Basically keep your wits about you. The only time we almost had a problem was when my friend and I stayed after a bar closing on Paros, the owners were Brits and they let about 15 of us stay chat and continue drinking, we then stumbled back to our hotel very late, and dead drunk. We didn't realize that we had been followed by a fellow who accosted us and was yelling at us in a foreign langauge( we have no idea what language) but luckily for us the bar owner had a bus boy follow us home and he jumped out and started screaming at the fellow and the fellow ran away. The bus boy then told us in no uncertain terms we had better be more careful about wandering around dark streets drunk as skunks, he walked us back to our hotel and that was that. We were lucky but no thanks to us.. twits( hey your're only young once, and the drink menu was alphabetical so it seemed like fun to drink through the list a-z, we only made it to L I think, LOL !!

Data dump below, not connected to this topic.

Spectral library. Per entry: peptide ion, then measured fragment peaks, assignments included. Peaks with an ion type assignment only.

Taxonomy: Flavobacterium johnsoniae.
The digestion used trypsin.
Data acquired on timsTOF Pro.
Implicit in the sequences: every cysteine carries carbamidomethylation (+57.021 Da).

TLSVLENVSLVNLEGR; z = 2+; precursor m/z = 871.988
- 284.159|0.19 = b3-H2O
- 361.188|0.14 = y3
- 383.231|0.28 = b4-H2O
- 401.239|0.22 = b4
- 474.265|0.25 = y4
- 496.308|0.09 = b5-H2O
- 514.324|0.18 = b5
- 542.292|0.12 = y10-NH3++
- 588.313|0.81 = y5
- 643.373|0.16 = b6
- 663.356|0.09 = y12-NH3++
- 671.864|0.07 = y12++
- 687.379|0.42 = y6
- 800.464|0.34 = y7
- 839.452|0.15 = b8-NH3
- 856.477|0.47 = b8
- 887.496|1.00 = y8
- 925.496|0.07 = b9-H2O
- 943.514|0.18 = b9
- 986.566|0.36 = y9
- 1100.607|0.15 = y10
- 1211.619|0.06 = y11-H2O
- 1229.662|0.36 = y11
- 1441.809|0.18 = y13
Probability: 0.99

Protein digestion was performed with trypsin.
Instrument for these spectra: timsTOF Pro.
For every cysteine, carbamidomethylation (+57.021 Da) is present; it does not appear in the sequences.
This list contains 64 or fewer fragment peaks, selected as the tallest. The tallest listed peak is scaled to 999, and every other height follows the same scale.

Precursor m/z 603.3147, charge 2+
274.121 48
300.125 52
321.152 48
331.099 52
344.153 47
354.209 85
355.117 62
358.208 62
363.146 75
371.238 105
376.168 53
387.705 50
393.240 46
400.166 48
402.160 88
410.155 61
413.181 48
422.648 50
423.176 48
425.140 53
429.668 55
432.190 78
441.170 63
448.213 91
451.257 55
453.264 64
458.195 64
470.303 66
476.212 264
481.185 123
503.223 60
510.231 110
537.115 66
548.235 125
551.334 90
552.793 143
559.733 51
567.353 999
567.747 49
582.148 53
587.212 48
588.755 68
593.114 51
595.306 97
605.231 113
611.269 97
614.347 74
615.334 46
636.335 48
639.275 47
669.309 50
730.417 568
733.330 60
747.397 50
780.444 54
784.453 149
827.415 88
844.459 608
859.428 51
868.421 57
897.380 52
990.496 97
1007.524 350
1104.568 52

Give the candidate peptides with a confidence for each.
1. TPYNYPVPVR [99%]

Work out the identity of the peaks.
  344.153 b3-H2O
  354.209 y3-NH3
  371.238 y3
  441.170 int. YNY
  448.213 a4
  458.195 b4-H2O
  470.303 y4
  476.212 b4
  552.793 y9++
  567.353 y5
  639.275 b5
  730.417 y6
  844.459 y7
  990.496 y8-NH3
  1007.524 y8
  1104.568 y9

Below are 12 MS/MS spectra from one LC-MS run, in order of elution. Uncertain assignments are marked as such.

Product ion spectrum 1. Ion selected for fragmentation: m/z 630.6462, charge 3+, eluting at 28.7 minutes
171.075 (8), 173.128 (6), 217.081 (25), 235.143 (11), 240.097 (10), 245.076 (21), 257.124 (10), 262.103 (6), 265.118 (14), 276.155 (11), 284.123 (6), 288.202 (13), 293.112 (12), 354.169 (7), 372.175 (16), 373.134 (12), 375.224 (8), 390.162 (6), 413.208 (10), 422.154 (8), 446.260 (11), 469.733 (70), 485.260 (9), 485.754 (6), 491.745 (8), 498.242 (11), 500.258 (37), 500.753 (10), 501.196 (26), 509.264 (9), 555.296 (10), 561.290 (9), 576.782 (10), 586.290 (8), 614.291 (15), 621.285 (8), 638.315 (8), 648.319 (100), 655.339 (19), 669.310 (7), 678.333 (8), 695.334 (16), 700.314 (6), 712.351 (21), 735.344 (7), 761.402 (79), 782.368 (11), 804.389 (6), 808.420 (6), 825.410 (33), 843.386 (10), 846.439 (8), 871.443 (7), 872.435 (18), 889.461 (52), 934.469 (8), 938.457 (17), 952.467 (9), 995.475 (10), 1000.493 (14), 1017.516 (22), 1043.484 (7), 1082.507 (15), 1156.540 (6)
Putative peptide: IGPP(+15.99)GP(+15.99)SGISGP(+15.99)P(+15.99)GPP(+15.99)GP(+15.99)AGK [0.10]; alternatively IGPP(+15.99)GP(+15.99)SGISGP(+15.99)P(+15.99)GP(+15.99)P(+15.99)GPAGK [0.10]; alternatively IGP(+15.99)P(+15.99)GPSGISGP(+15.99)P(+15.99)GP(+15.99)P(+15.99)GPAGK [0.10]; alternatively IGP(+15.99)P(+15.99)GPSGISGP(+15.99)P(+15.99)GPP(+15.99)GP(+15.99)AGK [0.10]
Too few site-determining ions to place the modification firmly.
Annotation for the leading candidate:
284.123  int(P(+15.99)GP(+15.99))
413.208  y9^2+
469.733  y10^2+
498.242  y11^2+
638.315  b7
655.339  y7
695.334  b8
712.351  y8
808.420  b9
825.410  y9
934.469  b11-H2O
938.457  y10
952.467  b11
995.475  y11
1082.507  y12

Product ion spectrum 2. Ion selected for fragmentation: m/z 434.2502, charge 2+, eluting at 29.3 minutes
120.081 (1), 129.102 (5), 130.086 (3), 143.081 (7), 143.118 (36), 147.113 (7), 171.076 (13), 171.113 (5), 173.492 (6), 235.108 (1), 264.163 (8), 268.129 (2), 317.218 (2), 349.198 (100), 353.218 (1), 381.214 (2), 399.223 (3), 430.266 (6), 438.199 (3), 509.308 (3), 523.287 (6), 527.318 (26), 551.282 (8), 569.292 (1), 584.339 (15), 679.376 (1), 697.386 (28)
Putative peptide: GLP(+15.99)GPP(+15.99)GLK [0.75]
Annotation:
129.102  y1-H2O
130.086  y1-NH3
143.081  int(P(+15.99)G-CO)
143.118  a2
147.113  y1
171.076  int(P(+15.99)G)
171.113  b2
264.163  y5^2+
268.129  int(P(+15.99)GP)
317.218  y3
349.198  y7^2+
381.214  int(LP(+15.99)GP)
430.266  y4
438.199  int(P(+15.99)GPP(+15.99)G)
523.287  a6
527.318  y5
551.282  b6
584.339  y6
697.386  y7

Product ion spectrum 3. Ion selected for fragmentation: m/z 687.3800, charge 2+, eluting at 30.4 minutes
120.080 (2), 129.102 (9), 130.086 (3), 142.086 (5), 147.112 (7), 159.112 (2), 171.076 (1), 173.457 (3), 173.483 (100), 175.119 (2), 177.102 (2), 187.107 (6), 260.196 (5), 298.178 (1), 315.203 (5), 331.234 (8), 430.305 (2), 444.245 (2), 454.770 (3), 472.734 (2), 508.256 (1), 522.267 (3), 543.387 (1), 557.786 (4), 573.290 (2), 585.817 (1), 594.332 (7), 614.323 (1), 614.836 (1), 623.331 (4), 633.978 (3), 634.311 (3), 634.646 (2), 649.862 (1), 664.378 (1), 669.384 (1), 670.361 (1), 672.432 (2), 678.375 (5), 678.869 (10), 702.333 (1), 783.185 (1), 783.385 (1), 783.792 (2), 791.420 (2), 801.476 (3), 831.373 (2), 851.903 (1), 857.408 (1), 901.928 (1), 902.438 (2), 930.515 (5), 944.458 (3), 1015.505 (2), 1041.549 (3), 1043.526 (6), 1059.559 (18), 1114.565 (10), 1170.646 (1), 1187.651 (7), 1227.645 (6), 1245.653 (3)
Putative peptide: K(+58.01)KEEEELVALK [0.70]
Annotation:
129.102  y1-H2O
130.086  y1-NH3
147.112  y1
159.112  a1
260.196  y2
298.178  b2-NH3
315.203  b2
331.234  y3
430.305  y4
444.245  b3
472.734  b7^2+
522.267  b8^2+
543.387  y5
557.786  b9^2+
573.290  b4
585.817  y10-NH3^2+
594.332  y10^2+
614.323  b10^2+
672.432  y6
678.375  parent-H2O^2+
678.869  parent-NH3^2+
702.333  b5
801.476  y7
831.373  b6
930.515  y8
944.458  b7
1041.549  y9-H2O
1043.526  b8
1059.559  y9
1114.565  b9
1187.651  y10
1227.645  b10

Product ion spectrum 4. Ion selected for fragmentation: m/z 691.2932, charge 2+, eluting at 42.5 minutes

This advise is good whether male or female.
MONEY BELT!!! Wear it all of the time!!! Guard eachother's while you're in the shower or lock it into a locker and several photo copies of your travel documents and hostle/hotel lists. When you get to the hostel have the clerk write down the name and address in their language for all of you incase you get lost/separated. Have a plan if you get separated--ie. where to meet. My friends and I always do these things (among others--ie never leave each other in the bars, stop each other from drinking too much...) and we've always gotten home safely/never had a problem. I agree with the other writer about acting respectfully--I have seen pleanty of Americans and others act stupidly and disrespectfully and get totally ripped off because of it..I love it when Europeans say to me